UKZN staffer, Dr Lungile Zondi, graduated with her PhD in Anthropology recently for research that delved into the life and experiences of young women (19-35 years) living on the streets of the Pietermaritzburg CBD and surroundings.
According to Zondi’s study, which sampled 20 women, push and pull factors such as ancestral calling, whoonga addiction, forced; arranged or early-marriages, corporal punishment, grandmother and big-brother headed families, family connections on the street, as well as hereditary recurrences have led to women living on the streets.
Her study also found that these women possess obscured and misconstrued identities that comes from living on the street and they actively use fending strategies for survival.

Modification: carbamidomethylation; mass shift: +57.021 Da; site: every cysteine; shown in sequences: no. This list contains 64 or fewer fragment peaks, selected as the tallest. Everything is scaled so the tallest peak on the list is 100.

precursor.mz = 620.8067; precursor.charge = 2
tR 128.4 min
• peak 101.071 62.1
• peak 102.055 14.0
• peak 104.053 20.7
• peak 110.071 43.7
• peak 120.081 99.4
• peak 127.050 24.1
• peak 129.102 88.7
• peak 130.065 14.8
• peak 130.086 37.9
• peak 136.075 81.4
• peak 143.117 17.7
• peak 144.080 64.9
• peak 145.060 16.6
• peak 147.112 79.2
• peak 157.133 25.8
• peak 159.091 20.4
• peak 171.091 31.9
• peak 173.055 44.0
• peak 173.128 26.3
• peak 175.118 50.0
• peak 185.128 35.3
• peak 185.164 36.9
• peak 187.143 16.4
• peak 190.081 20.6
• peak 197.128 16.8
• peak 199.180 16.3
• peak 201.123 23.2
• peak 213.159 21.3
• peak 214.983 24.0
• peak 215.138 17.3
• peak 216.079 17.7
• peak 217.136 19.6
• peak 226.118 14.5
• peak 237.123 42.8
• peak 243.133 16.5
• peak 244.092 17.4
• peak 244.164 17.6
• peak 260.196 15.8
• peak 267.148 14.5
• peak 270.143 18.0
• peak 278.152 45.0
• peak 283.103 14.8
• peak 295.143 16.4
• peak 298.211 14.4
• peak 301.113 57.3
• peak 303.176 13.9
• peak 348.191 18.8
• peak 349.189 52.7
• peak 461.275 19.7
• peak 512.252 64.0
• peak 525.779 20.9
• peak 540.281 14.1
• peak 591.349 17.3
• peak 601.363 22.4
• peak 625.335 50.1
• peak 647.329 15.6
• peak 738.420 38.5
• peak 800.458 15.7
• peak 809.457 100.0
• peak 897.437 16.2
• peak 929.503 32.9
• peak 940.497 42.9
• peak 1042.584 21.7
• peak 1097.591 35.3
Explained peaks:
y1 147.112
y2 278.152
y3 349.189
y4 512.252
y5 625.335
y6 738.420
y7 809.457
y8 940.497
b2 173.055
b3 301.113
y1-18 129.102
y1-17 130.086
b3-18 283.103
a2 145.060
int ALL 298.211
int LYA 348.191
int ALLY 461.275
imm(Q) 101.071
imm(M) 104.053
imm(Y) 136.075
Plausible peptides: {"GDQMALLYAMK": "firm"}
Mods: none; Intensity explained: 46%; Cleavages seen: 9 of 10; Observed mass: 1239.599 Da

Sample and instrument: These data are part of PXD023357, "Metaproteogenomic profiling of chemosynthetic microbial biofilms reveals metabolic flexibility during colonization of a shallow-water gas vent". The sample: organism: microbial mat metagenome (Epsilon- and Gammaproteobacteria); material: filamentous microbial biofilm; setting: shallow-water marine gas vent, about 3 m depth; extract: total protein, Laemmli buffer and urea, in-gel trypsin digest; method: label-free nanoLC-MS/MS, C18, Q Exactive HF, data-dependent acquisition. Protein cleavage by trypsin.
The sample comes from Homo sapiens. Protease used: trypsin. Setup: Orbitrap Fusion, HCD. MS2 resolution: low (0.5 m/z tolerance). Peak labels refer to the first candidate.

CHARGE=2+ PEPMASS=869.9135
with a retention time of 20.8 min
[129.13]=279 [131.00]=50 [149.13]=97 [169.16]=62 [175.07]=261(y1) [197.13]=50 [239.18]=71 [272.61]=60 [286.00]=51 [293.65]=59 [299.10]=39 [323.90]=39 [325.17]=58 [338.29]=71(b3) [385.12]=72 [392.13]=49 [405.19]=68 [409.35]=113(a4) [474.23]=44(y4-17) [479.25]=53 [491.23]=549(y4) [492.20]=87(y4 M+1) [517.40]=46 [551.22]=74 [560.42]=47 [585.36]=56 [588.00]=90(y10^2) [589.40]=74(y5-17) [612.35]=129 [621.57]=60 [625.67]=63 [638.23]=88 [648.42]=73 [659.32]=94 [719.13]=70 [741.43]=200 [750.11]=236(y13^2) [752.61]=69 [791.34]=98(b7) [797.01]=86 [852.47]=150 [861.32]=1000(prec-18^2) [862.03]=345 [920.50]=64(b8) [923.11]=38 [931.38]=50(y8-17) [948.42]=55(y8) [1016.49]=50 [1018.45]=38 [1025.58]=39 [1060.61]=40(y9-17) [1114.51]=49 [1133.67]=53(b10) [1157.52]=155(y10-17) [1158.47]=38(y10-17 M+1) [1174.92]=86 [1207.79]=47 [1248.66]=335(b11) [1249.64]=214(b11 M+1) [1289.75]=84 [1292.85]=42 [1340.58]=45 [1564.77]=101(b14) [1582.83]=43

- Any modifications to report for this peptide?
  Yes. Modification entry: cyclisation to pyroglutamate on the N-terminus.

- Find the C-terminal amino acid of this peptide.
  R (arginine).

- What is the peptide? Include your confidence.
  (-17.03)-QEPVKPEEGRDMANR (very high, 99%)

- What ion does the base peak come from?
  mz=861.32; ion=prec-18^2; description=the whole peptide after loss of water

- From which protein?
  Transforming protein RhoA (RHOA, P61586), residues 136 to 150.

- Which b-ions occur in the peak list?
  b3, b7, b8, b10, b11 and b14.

Fending strategies include hourly prostitution, standing on the road intersections, and working as car-guards during the day and night.
Zondi argues that the women’s vulnerability context includes being treated less than human, smuggling whoonga, unpaid prostitution, assault by law enforcement authorities, and the death of their friends while sleeping. Despite such challenges, the study finds that the women are sceptical about being reunited with their families.
“Responsive interventions that policy custodians can embark on based on other African countries are part of the solution,” says Zondi.
Zondi thanked her family, friends, and supervisor, Professor Vivian Besem-Ojong, for being her support system during her studies. — Supplied